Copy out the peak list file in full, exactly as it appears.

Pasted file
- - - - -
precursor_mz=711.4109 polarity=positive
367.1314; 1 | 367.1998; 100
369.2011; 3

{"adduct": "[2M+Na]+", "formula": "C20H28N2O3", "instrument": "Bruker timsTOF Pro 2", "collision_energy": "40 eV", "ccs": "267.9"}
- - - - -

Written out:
precursor_mz=711.4109 polarity=positive
367.1314; 1 | 367.1998; 100
369.2011; 3

{"adduct": "[2M+Na]+", "formula": "C20H28N2O3", "instrument": "Bruker timsTOF Pro 2", "collision_energy": "40 eV", "ccs": "267.9"}